After reflecting on this for a while, Jay Ess arrived at the idea that it would be really cool if he could add some form of his own script file and make his own order, or rather, make his dependencies explicitly available.

Screen Shot 2018-08-15 at 18.16.53Base image from Pixabay

That’s when he discovered RequireJS, a module loader similar to his idea! In summary, RequireJS is what many people say it is--a Module Loader. RequireJS implements a definition called the Asynchronous Module Definition, which loads modules asynchronously:

// myShirt.js now have dependencies, the shopping cart and the inventory

// module in the same directory as myShirt.js

define (["./ cart", "./inventory"], (cart, inventory) => {

        // returns an object to define the module "myShirt".

        return {

            color: "blue",

            size: "large",

            addToCart: () => {







Now, while he was making use of RequireJS, living happily immersed in the comfort of this world, some guys posted something called Node.js on the web, and this thing became extremely popular! This is relevant because Node.js includes a mechanism that does exactly what Jay Ess wants to do: it defines modules that can have local and private parts, export some public parts, and require other modules/dependencies.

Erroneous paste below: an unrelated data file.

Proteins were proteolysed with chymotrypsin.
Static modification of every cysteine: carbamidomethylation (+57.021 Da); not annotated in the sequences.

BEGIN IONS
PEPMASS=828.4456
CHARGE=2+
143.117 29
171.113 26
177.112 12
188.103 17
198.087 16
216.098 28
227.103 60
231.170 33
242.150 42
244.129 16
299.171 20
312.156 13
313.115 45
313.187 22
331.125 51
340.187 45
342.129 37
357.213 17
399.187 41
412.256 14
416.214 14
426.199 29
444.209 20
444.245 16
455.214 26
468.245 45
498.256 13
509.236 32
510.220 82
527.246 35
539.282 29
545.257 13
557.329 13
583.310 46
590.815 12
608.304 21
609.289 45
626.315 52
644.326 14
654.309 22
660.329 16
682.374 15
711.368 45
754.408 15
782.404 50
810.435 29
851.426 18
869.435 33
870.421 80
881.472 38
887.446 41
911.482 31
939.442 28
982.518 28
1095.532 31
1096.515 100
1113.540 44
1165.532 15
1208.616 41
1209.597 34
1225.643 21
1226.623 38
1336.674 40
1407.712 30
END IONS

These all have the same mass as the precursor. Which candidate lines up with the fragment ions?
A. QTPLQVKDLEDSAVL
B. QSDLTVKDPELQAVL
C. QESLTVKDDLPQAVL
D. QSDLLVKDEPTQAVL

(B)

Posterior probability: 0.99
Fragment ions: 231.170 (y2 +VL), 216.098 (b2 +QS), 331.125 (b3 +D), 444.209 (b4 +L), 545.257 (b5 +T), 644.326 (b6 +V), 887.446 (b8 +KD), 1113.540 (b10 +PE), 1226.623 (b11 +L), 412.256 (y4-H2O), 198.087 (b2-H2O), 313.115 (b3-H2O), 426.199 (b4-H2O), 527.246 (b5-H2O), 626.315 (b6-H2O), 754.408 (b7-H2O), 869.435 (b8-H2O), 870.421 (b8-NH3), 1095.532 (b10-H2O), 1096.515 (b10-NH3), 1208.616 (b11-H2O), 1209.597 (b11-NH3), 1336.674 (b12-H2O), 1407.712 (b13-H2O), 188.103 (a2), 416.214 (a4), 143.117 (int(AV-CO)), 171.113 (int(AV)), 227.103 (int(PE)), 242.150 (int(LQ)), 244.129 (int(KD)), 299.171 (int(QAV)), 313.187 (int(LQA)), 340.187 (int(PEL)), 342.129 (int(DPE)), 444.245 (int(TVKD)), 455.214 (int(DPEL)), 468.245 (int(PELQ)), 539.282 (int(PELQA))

Node.js had all the power of a popular syntax of a specification known then as CommonJS. The syntax in Node.js works great on Node.js, but module support wasn't fully available for all browsers at the time. After a while, the ECMAScript standard decided to use another similar mechanism and a new extensible syntax. The takeaway? It's smart to follow popular syntaxes since they have a good chance of being maintained by the community. 

When Jay Ess finally discovered that this syntax would free him from the evil of that weird code about closures and allow him to write modules in a cleaner and more uniform manner, he decided to follow the Node.js path:

// request dependency:

let a = require ('a.js'); // Node.js modules

import a from 'a.js'; // ES modules

// ... your code here ...

// a way to turn the things visible outside the module:

module.exports = something; // Node.js

export something;

Screen Shot 2018-08-15 at 18.21.05

Photo by Sam Mgrdichian on Unsplash

Chapter VI: The Second Script

Since Jay Ess still needed to package all his files into a single file and make that file work in his browser (not Node.js), he had to revise his shell script, which only concatenated all his JavaScript files, into something more sophisticated.

Here’s how he did this: Before each script file, the shell script would insert a number of generic utility functions because the browser does not support the Node.js (require, module.exports) syntax.